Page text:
Solution: To maintain teamwork and collaboration, create an open communication culture within your organization to help bridge the gap between generations.
Humans make decisions based on biases, rather than on facts and logic. Very sadly, this is no different in the workplace too. Employees will base their decisions and judgements on unconscious biases despite their best intentions. Distrust can arise as employees doubt each other’s ability to do their jobs. For example, many a times we may hear things like “They’re different to me so I can’t trust them” or “They don’t know what they’re doing”. These are some common thoughts.
Solution: Hiring managers need to be able to recognise the signs of hostility. Diversity training for employees can also help to educate them and mitigate any bias. With awareness training, employees will understand that differences between colleagues are beneficial and nothing to fret about. Communicate the company values clearly; resistant employees will eventually realise that their values no longer align with that of their employer and leave. If you’re concerned about losing a star employee, always remember that quality employees who align with your values are more beneficial to your mission and vision.
In order to maintain the diversity in your workforce, you might be forced to hold onto many employees that currently work for your organisation. Simply, because they boost your diversity figures. However, due to the poor performers, there comes a reduction in productivity, morale and innovation too.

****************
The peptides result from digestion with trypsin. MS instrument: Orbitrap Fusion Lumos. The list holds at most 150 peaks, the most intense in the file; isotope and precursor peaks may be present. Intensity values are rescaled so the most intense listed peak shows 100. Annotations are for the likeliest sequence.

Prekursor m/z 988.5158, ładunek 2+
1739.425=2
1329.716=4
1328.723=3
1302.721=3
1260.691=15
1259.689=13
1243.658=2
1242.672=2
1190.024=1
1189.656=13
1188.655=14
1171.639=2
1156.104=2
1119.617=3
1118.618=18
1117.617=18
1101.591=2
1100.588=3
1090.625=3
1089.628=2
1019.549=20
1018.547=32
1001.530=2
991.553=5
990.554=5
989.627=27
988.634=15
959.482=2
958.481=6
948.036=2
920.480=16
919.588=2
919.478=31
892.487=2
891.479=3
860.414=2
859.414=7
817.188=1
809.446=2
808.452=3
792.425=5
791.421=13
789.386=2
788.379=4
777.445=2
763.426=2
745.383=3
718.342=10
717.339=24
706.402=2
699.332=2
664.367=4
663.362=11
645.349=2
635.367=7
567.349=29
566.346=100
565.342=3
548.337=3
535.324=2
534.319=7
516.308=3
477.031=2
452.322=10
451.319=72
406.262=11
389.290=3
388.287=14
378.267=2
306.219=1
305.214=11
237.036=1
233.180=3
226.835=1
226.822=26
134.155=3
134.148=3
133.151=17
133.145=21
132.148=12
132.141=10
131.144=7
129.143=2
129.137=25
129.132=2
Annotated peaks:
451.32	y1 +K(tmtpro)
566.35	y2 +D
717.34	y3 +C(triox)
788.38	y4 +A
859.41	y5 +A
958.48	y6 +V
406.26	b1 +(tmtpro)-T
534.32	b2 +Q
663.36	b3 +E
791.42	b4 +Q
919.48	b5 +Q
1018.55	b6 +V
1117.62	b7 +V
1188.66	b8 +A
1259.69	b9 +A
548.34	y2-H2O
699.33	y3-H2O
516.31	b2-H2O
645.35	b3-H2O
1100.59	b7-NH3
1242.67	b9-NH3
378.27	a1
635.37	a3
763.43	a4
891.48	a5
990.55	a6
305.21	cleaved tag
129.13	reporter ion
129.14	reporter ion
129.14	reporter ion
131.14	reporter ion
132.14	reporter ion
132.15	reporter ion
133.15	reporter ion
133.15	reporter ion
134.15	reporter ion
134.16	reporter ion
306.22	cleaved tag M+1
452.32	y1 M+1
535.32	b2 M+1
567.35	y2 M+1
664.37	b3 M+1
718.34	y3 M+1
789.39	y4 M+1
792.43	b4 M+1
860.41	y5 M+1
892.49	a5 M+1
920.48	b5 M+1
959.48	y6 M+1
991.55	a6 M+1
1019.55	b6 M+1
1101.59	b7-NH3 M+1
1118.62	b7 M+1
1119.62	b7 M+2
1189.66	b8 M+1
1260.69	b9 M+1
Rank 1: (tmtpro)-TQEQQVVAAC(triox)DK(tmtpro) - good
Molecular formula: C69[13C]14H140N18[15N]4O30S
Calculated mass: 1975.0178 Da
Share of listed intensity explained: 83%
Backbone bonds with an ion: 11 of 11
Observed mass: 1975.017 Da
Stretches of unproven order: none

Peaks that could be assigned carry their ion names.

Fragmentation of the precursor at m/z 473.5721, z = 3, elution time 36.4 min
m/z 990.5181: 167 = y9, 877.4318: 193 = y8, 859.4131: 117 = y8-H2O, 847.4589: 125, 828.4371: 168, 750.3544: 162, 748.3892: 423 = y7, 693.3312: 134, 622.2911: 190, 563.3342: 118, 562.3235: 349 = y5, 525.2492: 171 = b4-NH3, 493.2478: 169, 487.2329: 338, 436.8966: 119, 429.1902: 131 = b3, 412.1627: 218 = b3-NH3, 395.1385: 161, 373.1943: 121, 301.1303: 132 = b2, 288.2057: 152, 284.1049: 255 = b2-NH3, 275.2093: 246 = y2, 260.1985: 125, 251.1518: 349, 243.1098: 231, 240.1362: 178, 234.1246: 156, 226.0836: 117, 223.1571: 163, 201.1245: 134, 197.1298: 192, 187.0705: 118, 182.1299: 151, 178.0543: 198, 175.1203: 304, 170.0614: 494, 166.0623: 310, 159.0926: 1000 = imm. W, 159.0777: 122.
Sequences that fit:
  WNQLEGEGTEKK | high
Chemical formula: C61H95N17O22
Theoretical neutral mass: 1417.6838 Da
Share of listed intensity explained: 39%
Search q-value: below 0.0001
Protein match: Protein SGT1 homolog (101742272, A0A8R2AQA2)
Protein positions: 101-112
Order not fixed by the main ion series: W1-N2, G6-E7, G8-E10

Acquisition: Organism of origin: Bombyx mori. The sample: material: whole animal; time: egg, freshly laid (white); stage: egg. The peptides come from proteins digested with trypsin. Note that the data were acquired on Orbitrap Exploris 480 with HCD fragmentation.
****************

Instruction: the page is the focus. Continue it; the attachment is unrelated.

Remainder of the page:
Solution: It’s counterproductive to hold onto employees who are unable to do their job effectively. If an employee isn’t performing and no amount of additional training is helping, you should consider letting them go. The ideal replacement could be just round the corner. Don’t sacrifice the success of your organisation for one underperforming employee, regardless of their diversity.
Diversity in the workplace can bring positive changes to your organisation, but it also has the potential to introduce challenges. While these challenges can be extremely inconvenient and damaging to your entire organisation, they can be avoided. Be prepared to combat the challenges listed above before your diversity initiative is implemented. If you rush your diversity plans, you risk causing even bigger challenges that are harder to resolve.
Increasing diversity in the workplace will benefit your company in the long run. In fact, companies with a more diverse workforce perform 35% above the national industry average. Encouraging diversity is the way out for organizations. Businesses that can successfully manage diversity in the workplace definitely have a competitive edge over others.